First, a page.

Yale Clarifies That 'Nonconsensual Sex' Does Mean Sexual Assault

Illustration for article titled Yale Clarifies That Nonconsensual Sex Does Mean Sexual Assault

A full two years after a sexual assault complaint sparked a federal investigation, and the Ivy League University still can't speak about sexual assault like grown-ups.

After the July 31 semi-annual report that used a benign, confusing, wishy-washy, untruthful term ("nonconsensual sex") instead of the correct term ("rape"), and said that in some cases it was only punished with a written reprimand, some Yale students and alumni got mad and wrote petitions and letters of their own.

Advertisement

A group of 229 Yale alumni published an open letter last week demanding their alma mater make reforms to its policies on sexual assault on campus, raising concerns similar to those addressed earlier in August by "Students Against Sexual Assault at Yale," a group of current students.

Advertisement

In response, Yale's Title IX Coordinator Stephanie Spangler said that "nonconsensual sex" refers to "one of the behaviors that we consider sexual assault," and that the school issues "as harsh a punishment as is warranted." So...uh, sometimes that's a written reprimand? Well, it looks like we're about to find out:

In the coming weeks, the university plans to release a series of hypothetical situations to explain how it categorizes types of sexual violence and the corresponding punishments. Spangler said this is an attempt to resolve concerns that the university does not remove assailants from campus.

Advertisement

Soon we'll know if these "scenarios" are more helpful than a blanket "DON'T RAPE", and if they also speak to why students who were found guilty of "nonconsensual sex" weren't dealt with more harshly than with a written reprimand.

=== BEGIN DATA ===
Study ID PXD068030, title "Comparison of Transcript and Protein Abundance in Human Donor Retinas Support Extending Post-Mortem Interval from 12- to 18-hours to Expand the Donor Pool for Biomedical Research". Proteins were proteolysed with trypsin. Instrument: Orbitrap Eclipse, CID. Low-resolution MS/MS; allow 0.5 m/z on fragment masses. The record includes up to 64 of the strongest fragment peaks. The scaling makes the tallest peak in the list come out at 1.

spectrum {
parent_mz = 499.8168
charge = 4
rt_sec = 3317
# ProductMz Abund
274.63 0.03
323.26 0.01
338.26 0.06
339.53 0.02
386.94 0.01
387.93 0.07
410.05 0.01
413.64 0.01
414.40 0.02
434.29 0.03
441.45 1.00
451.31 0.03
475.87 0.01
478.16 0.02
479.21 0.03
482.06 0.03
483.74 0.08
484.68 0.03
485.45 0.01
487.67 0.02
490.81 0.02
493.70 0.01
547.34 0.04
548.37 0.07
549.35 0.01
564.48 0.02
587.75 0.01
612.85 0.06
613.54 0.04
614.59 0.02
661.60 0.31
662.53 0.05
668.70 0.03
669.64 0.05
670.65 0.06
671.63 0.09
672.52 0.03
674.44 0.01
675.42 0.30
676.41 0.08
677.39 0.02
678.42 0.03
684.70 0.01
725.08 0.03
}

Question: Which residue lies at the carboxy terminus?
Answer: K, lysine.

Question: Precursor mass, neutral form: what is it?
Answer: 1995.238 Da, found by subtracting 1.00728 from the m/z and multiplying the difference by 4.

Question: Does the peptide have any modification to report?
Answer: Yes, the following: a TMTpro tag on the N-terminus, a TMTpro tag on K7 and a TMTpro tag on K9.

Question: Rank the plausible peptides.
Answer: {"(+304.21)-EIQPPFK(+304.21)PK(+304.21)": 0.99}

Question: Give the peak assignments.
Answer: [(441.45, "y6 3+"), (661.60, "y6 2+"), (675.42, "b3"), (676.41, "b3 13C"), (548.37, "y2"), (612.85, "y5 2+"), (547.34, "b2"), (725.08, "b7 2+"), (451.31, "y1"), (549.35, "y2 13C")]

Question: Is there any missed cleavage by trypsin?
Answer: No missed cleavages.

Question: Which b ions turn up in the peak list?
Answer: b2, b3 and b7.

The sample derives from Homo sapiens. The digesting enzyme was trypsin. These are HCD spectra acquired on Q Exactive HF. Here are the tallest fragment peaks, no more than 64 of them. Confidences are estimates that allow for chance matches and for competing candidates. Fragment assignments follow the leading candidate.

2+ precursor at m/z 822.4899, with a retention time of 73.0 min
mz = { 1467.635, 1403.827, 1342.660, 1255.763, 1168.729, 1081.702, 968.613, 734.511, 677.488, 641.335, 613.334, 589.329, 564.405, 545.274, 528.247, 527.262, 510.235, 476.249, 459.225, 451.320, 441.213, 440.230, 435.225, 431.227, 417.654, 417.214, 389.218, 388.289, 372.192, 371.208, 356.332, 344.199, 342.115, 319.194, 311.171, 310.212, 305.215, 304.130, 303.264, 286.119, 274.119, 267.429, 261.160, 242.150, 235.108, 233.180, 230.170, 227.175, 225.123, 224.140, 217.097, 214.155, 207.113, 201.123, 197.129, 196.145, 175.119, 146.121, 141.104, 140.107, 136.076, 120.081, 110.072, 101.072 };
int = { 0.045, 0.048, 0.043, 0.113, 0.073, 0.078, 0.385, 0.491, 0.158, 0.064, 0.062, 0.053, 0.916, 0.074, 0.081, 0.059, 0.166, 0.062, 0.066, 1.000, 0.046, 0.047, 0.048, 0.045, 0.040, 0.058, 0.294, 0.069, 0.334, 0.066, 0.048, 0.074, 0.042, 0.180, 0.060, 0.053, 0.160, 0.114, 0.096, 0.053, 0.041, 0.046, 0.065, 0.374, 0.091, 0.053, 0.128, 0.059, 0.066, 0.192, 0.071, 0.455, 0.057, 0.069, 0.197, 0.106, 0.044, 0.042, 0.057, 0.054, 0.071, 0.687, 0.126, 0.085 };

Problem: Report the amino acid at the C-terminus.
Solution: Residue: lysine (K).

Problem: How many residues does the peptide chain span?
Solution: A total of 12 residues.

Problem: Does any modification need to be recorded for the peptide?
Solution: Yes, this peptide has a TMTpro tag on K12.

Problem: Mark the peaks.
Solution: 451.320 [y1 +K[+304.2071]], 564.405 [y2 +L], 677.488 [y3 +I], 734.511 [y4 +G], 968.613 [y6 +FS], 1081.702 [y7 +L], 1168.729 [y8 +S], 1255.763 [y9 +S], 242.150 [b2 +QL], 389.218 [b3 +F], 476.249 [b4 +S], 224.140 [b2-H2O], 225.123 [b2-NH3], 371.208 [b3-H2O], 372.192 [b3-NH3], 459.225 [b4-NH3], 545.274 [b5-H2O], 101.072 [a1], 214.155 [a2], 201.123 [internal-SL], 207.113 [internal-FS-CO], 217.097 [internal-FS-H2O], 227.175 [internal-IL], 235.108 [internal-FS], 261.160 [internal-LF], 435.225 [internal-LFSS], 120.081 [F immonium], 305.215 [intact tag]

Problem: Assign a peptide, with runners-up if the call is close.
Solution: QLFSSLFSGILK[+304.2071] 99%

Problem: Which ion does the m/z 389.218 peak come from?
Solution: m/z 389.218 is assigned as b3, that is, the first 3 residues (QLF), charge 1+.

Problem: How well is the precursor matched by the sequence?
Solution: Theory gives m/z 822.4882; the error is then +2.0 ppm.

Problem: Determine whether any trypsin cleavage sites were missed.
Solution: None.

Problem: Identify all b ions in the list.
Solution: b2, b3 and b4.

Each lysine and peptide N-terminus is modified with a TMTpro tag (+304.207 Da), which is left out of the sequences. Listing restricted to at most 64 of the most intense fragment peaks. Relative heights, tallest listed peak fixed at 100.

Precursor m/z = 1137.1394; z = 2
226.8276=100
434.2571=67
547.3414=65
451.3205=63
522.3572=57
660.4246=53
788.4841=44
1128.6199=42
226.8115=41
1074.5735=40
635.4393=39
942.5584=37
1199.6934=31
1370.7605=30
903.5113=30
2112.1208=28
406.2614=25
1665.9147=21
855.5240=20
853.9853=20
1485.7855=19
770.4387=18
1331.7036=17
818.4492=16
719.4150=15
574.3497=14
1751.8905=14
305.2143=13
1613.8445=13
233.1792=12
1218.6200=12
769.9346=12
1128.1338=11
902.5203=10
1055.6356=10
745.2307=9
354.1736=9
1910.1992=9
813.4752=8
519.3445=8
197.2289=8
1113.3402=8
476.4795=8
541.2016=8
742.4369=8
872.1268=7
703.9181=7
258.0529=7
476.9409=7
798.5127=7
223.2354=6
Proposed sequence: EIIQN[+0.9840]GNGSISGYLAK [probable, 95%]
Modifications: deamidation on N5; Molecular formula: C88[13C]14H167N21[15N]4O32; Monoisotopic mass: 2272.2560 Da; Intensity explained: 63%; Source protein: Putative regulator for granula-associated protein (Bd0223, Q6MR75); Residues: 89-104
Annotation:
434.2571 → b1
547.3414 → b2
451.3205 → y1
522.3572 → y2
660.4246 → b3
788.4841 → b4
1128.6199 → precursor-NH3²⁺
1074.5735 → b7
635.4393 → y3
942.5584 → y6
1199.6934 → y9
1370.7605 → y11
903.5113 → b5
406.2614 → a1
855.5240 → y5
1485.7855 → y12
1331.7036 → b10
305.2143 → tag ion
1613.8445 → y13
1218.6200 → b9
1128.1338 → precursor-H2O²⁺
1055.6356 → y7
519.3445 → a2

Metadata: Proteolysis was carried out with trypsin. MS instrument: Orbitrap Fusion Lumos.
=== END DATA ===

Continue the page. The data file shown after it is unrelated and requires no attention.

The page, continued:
[Huffington Post]

Image via Wikimedia.

Share This Story

Get our newsletter

DISCUSSION

seize
Seize: it's about ethics in gossip journalism

These discussions of rape in college always prompt me back to the same blog post on research into Predator Theory on Feministe.

Predator Theory is the term given to a set of hypotheses which purport to explain some spectacular numbers. The numbers: less than 9% of men commit upwards of 90% of completed and attempted rapes by self-reported, undetected rapists.

If we're using the accepted paradigm of rape where the "worst" rape is a scary ethnic minority jumping a jogger and other forms of rape are committed by a gradation of more redeemable people, rules like Yale's rules make sense. If we use the concept of Predator Theory, we realize that Yale's theory is unjustly casting all men as potential rapists, and giving dangerous repeat offenders a pass when they manage to smear or confuse a victim badly enough to make them feel accountable for their assault.

Another interesting finding from the studies that led to the formulation of Predator Theory: undetected rapists employ a regular modus operandi. The self-reported rapists interviewed showed a strong preference for either intoxication rape or coercive or violent rape, though the strongest dichotomy wasn't by rape strategy - it was by victim choice. In strong contrast to culturally accepted narratives, the "worst" rapes - the self-reported violent or coercive rapes - were committed exclusively by acquaintances or friends of the victims. Rapists who targeted strangers were far more likely to use intoxication strategies.

If we consider this body of research, we see that approaches by educational institutions which fail to identify and record patterns of accusations or behavior miss the entire point. Rape isn't a misunderstanding: it is a pattern of behavior engaged in by habitual rapists. Spot the pattern, spot the rapist.